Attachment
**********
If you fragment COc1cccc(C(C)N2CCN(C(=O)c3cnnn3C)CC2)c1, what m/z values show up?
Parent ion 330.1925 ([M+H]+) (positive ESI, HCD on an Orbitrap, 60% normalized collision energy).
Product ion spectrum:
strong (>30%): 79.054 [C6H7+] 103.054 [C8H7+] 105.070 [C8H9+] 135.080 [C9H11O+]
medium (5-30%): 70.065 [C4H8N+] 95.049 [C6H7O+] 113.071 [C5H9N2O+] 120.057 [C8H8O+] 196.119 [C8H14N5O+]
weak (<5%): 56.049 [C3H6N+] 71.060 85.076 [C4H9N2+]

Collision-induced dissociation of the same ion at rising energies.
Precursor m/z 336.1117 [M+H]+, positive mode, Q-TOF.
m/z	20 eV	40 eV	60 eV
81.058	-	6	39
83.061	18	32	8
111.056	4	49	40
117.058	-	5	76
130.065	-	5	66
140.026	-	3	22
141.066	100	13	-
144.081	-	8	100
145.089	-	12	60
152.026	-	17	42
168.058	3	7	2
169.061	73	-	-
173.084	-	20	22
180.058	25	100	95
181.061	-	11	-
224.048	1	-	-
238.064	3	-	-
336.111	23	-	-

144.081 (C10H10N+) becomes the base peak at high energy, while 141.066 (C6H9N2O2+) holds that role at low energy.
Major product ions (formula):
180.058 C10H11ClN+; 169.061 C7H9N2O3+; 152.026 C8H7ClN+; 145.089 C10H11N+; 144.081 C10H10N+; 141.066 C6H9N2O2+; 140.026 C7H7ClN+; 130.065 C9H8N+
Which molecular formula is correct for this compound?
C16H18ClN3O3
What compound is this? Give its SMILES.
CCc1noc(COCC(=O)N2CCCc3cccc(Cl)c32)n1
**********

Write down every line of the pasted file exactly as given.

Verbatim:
If you fragment COc1cccc(C(C)N2CCN(C(=O)c3cnnn3C)CC2)c1, what m/z values show up?
Parent ion 330.1925 ([M+H]+) (positive ESI, HCD on an Orbitrap, 60% normalized collision energy).
Product ion spectrum:
strong (>30%): 79.054 [C6H7+] 103.054 [C8H7+] 105.070 [C8H9+] 135.080 [C9H11O+]
medium (5-30%): 70.065 [C4H8N+] 95.049 [C6H7O+] 113.071 [C5H9N2O+] 120.057 [C8H8O+] 196.119 [C8H14N5O+]
weak (<5%): 56.049 [C3H6N+] 71.060 85.076 [C4H9N2+]

Collision-induced dissociation of the same ion at rising energies.
Precursor m/z 336.1117 [M+H]+, positive mode, Q-TOF.
m/z	20 eV	40 eV	60 eV
81.058	-	6	39
83.061	18	32	8
111.056	4	49	40
117.058	-	5	76
130.065	-	5	66
140.026	-	3	22
141.066	100	13	-
144.081	-	8	100
145.089	-	12	60
152.026	-	17	42
168.058	3	7	2
169.061	73	-	-
173.084	-	20	22
180.058	25	100	95
181.061	-	11	-
224.048	1	-	-
238.064	3	-	-
336.111	23	-	-

144.081 (C10H10N+) becomes the base peak at high energy, while 141.066 (C6H9N2O2+) holds that role at low energy.
Major product ions (formula):
180.058 C10H11ClN+; 169.061 C7H9N2O3+; 152.026 C8H7ClN+; 145.089 C10H11N+; 144.081 C10H10N+; 141.066 C6H9N2O2+; 140.026 C7H7ClN+; 130.065 C9H8N+
Which molecular formula is correct for this compound?
C16H18ClN3O3
What compound is this? Give its SMILES.
CCc1noc(COCC(=O)N2CCCc3cccc(Cl)c32)n1